It’s no secret that I’m a male. This has been my reality from day one and growing up I had the typical male experience. I was fortunate to have a mother, sister and one close female friend, Tara. Probably the female that taught me the most about women was my sister. We had many conversations where she took the time to explain what women were really thinking and more importantly, what mistakes I was making. Thanks, Kristin!
College was a bleak female experience for me and it was only much later that I began dating and eventually found my wife. The women I dated (and my wife) showed me a vastly expanded insight into the complex female mind.
In my books, there were, of course, female characters. To develop them, I drew from my life’s experiences and did my best to give my female characters the most realistic persona possible. However, writing about the opposite sex is difficult. Females are surprisingly perceptive, have complex emotions and a different outlook than my own. It is no surprise that female readers share these traits and they universally dislike when a male author disrespects/misunderstands a female character.
In my case, I take the conservative approach with regards to my female characters. They aren’t ditsy, submissive, promiscuous, or dumb. I picture my female characters as average women who sometimes have to cope with difficult situations.
There was one area that I paid particularly close attention to. I went out of my way not to treat women as weak. Their strength may falter and they can have shortcomings, but they aren’t weak. For example, a female character would never say, “I guess I’m stupid.” “I don’t have the guts to try that.” “No woman could ever do that. It takes a man to…”
To me, portraying weak women isn’t realistic. In real life, sometimes women have failures, problems, and shortcomings. That’s life. However, women have survived through history and often thrive. I hate it when I come across a poorly portrayed female character. To me, stories with weak women just read wrong.
How about a woman saving her child? To me, any woman is capable of that. Just like any man can rise to the occasion. What about a woman who uses kung fu to smack some people around? I would consider a confident person like that [male or female] to be a strong character. In a way, they would be superhuman and have superior skills than the rest of us.
Personally, I don’t like having strong characters or superhuman characters. I cannot relate to an ultra-person. I have never met anybody that can fly into space, bend a big steel bar with their mind, spend a billion dollars, or use kung fu to defeat 10 bad guys. I simply don’t interact with people like that and I’m sure that if I tried, it would reflect poorly in my writings.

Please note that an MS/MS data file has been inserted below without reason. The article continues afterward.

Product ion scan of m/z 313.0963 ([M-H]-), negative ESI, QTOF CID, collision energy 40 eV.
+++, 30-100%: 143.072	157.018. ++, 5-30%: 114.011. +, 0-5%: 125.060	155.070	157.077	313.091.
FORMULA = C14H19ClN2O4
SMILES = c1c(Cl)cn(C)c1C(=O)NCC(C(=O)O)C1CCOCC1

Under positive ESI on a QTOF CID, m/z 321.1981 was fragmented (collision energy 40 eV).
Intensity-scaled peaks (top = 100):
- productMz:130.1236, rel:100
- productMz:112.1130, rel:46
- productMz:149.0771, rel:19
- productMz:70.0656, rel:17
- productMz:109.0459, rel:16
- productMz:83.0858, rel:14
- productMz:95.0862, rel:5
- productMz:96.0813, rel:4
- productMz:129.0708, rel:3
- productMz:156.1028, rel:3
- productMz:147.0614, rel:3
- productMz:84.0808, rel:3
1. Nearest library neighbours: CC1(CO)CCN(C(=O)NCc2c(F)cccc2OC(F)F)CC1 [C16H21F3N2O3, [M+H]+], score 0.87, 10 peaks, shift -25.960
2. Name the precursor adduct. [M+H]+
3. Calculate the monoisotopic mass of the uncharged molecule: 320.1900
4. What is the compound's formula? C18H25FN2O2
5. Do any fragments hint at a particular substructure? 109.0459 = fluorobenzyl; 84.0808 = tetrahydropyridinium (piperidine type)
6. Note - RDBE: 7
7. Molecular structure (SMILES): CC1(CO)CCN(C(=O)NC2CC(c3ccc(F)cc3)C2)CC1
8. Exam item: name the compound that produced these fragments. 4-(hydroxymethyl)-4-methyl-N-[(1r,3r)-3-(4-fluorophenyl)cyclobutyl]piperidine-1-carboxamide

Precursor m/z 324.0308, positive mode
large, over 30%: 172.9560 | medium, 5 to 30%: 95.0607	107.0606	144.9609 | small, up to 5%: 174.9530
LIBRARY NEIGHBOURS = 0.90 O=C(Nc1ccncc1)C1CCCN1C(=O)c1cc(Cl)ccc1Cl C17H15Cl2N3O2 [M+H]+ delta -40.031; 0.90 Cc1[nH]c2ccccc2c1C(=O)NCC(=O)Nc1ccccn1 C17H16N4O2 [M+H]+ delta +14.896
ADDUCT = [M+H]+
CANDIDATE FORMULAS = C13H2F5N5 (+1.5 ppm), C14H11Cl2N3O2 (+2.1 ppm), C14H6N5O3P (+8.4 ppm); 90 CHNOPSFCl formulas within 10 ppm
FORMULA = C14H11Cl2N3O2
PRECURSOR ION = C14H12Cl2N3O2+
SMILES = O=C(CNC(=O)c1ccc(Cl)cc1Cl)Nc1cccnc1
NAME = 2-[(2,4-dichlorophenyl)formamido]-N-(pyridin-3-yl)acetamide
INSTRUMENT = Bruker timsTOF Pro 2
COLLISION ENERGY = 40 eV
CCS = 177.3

I like to develop characters that I could potentially interact with. Granted my characters do have the unimaginable happen to them and a few do know kung fu. But it’s not a core part of their persona and they would never show off their martial arts skills. Their strength comes from rising to the occasion and overcoming their obstacles. In essence, they have an inner strength.
What about a female character that doesn’t grow or doesn’t rise to the occasion? In an upcoming book, I have a female supervisor that’s abusive, insensitive and disliked. However, she is capable of performing her job. When she’s introduced, there’s no obvious reason for her negative behavior. I dislike random blank characters and the reader needs to know their motive. Yes, I know that in life, people can be jerks for no reason. In this particular instance, it’s later revealed that my negative female character is going through a divorce which is causing poor judgment.
What about the female thought process or the female personality? I do my best to draw from my life’s experiences. I try to make female characters act the way that I observe women. I also ask women questions about how they would act in a fictional situation or their thoughts on a subject. My mother had helped a lot with the female perspective; especially in my first book. She pointed out that I was missing several core aspects of my female characters. In one discussion, I asked my mother why the female character made a choice and she answered, “Because she’s a woman and women use what they have to survive.” A very powerful statement and it perfectly captured her essence.
John Steinbeck wrote, “The only women I understand are the ones I invent for my books, and half the time, I don’t understand them, either.” I think that’s a good end to this blog. I like it when my female characters succeed. However, I’m quite aware that I have a lot to learn and I am still asking a lot of questions.
You’re the best -Bill
August 22, 2018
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